Reimaging European citizenship
Historical, conceptual, and normative awareness do not necessarily lead into scepticism towards the crafting of a post-national personal status. For the slightly less than 20 million Europeans resident in a Member State other than that of their nationality, the rights attached to the status of ‘European citizenship’ make a difference. Long-term residents and students get access to social benefits, while couples in which one spouse is from another Member State or from a non-European state can stay together. Moreover, it is thanks to ‘European citizenship’ that third country nationals who are the parents of children holding the nationality of a Member State are ensured a right of abode.
By the same token, and as we already stated, we are very sympathetic towards the proclaimed goals of ‘European citizenship’, namely the enlargement of the bonds of membership and solidarity beyond national borders. The social, political, and cultural plurality of European states (and regions) is to be cherished and preserved, but there are solid reasons why we need institutional structures, decision-making processes, and norms to organise common interests and to provide for common goods. The democratisation and politicisation of such structures requires a sense of transnational solidarity and a common political identity, and ‘European citizenship’ could be it.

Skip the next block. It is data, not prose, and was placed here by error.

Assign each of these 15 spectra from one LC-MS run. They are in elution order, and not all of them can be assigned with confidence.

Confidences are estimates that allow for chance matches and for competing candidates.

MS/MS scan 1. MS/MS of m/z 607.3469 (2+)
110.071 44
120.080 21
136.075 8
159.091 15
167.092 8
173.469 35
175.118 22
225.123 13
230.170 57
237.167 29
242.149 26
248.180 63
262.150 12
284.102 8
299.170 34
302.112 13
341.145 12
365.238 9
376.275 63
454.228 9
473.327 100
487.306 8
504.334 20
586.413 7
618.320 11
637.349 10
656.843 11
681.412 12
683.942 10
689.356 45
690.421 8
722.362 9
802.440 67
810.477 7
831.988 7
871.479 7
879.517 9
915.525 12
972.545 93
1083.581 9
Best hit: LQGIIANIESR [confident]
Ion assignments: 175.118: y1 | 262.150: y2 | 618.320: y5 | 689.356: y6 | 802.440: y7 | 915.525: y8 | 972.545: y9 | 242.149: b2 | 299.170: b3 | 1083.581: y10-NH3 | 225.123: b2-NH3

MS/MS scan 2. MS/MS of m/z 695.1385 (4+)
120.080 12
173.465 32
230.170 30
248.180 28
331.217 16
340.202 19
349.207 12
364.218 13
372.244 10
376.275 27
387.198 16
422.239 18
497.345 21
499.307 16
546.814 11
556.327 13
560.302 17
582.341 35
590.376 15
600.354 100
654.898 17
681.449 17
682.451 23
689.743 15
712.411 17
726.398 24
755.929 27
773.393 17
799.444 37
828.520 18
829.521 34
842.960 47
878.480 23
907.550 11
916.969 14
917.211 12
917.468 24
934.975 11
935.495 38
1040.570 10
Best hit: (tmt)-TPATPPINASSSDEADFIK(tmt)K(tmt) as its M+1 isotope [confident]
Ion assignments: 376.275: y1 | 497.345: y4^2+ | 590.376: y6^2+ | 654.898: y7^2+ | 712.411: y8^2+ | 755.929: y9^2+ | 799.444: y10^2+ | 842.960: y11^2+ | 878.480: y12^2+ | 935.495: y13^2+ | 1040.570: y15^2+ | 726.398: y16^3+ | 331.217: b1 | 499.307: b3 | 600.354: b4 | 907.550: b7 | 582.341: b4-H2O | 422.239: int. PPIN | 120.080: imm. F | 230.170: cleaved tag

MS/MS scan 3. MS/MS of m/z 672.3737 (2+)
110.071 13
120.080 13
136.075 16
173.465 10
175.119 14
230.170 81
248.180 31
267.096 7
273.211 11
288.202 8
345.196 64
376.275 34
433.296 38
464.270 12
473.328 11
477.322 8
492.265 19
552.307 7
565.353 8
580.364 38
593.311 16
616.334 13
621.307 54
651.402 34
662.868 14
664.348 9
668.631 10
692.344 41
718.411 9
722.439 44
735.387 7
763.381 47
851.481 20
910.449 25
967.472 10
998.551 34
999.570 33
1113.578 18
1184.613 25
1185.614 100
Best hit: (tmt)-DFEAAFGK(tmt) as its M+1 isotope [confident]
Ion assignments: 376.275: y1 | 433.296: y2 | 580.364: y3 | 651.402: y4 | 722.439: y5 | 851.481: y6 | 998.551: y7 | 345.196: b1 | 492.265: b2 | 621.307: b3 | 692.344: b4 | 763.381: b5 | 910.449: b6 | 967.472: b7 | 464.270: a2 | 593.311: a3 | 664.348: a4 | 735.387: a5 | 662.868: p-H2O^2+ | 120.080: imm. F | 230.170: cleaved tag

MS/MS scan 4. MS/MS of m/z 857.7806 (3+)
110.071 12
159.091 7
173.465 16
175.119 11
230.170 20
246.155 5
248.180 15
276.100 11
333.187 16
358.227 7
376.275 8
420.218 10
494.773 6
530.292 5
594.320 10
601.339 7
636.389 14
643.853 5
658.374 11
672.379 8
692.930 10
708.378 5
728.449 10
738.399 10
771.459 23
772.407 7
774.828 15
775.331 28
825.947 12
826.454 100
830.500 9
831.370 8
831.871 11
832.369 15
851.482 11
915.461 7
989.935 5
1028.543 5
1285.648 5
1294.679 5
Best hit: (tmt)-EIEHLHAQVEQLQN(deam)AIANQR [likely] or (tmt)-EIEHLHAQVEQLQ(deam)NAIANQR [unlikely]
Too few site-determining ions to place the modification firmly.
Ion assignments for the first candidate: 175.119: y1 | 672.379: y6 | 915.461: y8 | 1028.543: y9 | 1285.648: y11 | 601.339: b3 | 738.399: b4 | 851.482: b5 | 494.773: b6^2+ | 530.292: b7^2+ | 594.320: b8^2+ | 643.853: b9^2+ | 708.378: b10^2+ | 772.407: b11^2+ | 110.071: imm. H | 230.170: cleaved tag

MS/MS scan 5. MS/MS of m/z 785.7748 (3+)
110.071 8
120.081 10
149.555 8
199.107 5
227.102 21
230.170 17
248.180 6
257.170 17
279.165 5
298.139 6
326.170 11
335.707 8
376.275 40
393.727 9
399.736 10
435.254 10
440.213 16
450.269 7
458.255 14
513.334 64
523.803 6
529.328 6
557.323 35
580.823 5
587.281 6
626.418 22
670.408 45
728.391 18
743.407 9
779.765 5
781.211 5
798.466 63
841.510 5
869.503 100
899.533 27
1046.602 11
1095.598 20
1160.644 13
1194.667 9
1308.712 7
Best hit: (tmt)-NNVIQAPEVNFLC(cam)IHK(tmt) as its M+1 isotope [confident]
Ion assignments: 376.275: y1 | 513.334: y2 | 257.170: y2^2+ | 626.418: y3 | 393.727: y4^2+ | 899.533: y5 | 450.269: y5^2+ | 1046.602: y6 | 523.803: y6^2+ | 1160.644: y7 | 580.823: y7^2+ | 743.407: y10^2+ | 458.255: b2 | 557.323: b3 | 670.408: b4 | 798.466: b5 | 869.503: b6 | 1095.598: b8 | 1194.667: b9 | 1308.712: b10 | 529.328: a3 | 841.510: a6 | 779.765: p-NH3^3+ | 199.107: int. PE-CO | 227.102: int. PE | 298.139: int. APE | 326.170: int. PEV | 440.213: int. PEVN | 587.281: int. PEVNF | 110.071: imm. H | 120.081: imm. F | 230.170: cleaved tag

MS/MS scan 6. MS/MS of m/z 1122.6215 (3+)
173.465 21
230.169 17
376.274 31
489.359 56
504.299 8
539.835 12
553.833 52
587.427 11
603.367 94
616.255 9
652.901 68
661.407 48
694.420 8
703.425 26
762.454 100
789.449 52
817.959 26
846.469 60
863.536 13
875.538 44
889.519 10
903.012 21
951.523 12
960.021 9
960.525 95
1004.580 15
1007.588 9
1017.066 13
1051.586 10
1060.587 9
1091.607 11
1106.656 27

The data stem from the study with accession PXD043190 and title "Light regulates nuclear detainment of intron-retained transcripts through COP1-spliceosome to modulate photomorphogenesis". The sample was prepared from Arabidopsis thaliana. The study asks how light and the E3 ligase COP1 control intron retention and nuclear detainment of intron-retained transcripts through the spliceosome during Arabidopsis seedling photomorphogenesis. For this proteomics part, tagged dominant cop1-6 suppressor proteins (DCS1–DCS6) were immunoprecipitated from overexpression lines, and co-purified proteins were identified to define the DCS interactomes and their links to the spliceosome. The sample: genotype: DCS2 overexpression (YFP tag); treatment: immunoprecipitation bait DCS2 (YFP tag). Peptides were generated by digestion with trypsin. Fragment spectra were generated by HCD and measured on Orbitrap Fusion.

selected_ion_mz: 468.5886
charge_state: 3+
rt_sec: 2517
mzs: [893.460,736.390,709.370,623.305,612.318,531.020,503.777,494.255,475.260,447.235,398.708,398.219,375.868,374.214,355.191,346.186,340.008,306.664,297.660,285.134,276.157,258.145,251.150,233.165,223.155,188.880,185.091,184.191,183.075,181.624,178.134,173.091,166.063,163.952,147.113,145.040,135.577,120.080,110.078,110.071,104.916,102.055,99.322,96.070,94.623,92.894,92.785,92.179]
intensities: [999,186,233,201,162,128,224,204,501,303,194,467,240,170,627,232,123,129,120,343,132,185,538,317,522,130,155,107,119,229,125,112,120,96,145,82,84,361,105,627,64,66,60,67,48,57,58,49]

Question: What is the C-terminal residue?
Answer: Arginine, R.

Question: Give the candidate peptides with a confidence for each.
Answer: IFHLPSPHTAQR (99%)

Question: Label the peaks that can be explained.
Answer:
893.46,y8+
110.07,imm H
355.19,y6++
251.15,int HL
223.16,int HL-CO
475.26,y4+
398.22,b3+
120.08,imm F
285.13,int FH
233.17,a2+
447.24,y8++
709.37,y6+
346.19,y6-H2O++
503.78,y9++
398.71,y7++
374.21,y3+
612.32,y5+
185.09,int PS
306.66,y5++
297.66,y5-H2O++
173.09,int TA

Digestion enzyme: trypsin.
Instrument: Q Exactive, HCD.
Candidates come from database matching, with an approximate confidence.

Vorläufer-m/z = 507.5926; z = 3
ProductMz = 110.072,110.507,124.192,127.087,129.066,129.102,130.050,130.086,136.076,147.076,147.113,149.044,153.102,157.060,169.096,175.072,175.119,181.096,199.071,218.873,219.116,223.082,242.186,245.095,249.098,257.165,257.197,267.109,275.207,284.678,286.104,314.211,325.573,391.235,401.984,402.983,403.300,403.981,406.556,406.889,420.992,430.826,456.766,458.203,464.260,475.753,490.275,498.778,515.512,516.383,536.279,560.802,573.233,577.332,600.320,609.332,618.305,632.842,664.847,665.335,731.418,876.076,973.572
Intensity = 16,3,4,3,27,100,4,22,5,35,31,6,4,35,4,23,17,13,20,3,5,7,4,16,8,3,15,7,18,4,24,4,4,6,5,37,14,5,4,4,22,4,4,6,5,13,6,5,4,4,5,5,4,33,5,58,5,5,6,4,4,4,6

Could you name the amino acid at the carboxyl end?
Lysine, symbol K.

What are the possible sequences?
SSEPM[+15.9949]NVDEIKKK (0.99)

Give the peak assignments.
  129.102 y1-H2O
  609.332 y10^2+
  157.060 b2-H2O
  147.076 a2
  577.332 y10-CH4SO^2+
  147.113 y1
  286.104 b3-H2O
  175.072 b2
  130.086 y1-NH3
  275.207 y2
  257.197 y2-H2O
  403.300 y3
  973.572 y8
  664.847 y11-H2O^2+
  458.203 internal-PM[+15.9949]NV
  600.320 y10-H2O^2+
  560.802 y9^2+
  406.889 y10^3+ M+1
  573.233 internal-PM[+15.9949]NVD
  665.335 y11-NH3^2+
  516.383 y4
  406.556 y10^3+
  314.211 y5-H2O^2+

And still, the emancipatory potential of ‘European citizenship’ would remain deactivated as long as the status is made into the ‘human face’ of free movement of capital – the fig leaf used to cover the neoliberal turn of European integration – turn into an external constraint that eliminates the political space in which democratic politics can exist. Meaningful change will not result from spectacular but ineffectual initiatives, such as the direct election of the President of the Commission, or the eleventh process of ‘consultation’ engineered from Brussels. What is required is a democratic rupture with the fundamental norms organising public power in Europe. In the book we consider in detail how the ‘overconstitutionalisation’ of ‘sound’ money, economic ‘freedoms’ and ‘free competition’ pre-empts democratic decision-making at the national and supranational levels, but also how the division of labour between supranational decision-making processes results in an in-built bias in favour of decisions favouring market-making and disfavouring market-correction, not least the redistribution of socio-economic resources. In this peculiar European ‘constitution’ of money and property, ‘European citizenship’ is fully instrumentalised and turned into a useful device which cloaks the reality of capitalism unleashed under the cloak of the rhetoric of the democratic and social state. From fig leaf, ‘European citizenship’ has to be retooled into a battering ram of political, social and economic rights.